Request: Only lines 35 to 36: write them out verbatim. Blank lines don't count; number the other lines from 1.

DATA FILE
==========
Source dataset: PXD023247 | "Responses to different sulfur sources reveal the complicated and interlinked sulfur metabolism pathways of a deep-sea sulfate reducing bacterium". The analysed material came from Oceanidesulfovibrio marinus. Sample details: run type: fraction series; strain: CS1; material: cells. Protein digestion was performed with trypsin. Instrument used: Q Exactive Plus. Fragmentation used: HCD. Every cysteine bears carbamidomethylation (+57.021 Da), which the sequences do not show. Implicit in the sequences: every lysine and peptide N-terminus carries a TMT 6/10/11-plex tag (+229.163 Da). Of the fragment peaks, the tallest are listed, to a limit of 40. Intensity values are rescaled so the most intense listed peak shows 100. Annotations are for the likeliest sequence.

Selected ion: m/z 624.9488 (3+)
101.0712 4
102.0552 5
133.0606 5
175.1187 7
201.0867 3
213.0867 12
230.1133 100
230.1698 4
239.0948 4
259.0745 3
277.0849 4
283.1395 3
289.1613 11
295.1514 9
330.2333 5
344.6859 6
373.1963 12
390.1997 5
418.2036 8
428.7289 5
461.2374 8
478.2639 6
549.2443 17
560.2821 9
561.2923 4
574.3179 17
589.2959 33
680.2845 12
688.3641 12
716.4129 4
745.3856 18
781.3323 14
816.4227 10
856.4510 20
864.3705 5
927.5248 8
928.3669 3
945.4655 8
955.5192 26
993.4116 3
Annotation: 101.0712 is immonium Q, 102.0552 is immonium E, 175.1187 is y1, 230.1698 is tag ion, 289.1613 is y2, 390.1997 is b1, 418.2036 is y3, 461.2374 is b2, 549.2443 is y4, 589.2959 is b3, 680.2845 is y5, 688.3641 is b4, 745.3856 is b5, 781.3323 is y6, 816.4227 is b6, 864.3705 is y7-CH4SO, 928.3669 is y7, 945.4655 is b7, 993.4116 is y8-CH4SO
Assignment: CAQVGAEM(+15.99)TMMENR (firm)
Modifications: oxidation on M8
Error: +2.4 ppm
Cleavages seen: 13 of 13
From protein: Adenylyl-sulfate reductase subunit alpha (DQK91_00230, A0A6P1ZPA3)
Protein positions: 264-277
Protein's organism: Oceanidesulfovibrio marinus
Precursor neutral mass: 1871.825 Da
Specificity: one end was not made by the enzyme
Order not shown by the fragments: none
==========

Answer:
816.4227 10
856.4510 20